The Federal Insurance Deposit Corp. could not come to agreement with four potential suitors for Silverton Bridge Bank N.A., and now it is liquidating the $4.1 billion-asset banker’s bank located in Atlanta, Ga. Carlyle Group, Lightyear Capital, Harvest Partners, and Colony Capital had submitted a co-equal bid together in mid-May, but no deal could be reached before the Office of the Comptroller of the Currency shuttered Silverton. Neither the companies nor the FDIC would comment on the bid.
FDIC spokesman David Barr notes that the FDIC “has been running the institution as a bridge bank” since it failed on May 1, and will soon conduct an “orderly wind-down” and sale of the bank’s “component parts.” At the time of its closing, Silverton held $3.3 billion in deposits, and cost the FDIC $1.3 billion from the Deposit Insurance Fund. “Our original estimate was based on not finding a buyer,” explains Barr, who adds the FDIC could “smoothly transition correspondent banking services to other providers” by July 29.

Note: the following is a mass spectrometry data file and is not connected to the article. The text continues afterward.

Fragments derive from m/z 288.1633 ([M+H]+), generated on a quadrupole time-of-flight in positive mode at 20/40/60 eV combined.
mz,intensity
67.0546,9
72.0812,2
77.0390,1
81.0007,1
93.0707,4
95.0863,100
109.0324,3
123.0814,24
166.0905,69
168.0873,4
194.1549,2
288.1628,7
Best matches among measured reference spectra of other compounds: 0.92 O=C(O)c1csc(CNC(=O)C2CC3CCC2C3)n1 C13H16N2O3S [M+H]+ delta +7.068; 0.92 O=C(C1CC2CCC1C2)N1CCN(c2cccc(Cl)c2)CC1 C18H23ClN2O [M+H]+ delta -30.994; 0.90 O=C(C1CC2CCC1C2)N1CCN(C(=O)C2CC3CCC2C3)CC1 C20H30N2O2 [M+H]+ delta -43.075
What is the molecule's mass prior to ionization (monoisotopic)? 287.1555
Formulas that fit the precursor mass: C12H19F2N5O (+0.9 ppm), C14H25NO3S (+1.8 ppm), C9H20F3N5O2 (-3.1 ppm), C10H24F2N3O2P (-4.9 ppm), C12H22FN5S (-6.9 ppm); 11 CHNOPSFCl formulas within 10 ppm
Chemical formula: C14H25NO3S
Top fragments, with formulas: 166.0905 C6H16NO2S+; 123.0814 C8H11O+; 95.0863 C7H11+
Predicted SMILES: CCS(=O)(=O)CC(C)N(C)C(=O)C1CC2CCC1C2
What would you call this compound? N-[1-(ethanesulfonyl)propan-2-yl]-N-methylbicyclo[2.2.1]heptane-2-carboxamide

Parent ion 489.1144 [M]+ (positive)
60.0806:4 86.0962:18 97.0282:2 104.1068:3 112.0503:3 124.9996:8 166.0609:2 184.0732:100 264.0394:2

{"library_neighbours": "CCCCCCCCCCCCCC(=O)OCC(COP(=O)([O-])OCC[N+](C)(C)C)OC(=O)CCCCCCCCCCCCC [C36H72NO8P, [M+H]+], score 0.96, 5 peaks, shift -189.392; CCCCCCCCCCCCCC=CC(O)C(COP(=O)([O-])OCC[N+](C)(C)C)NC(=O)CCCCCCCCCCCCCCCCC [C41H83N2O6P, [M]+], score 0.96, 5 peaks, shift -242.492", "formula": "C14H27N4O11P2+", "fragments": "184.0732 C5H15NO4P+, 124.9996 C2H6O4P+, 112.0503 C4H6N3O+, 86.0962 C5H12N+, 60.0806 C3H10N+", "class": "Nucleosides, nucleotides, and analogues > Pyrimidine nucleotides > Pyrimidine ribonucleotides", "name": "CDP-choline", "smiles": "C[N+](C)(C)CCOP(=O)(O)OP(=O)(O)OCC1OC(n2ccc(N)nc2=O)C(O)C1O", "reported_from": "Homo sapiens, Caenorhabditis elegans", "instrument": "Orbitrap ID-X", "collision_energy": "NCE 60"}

In a more run-of-the-mill closure, receivership and resolution, Bank of Lincolnwood became the 37th institution to fall victim in 2009. The two branches of the Lincolnwood, Ill. bank reopened as offices of Republic Bank of Chicago in Oak Brook, Ill. Republic assumed all of Lincolnwood’s $202 million in deposits and $164 million of its $214 million in assets. The DIF will be drawn down $83 million as a result.
The FDIC’s abrupt liquidation of Silverton is thought to be a momentary glitch in the agency’s engagement of the PE sector, some analysts believe. Just last month John Kanas, former chairman and chief executive officer of North Fork Bancorporation led a group of investors in acquiring failed BankUnited from the FDIC after a four-month auction run by the agency. The buyers included funds advised by W.L. Ross & Co., Carlyle Group, Centerbridge Partners, the Lefrak Organization, Wellcome Trust, Greenaap Investments, and the East Rock Endowment Fund.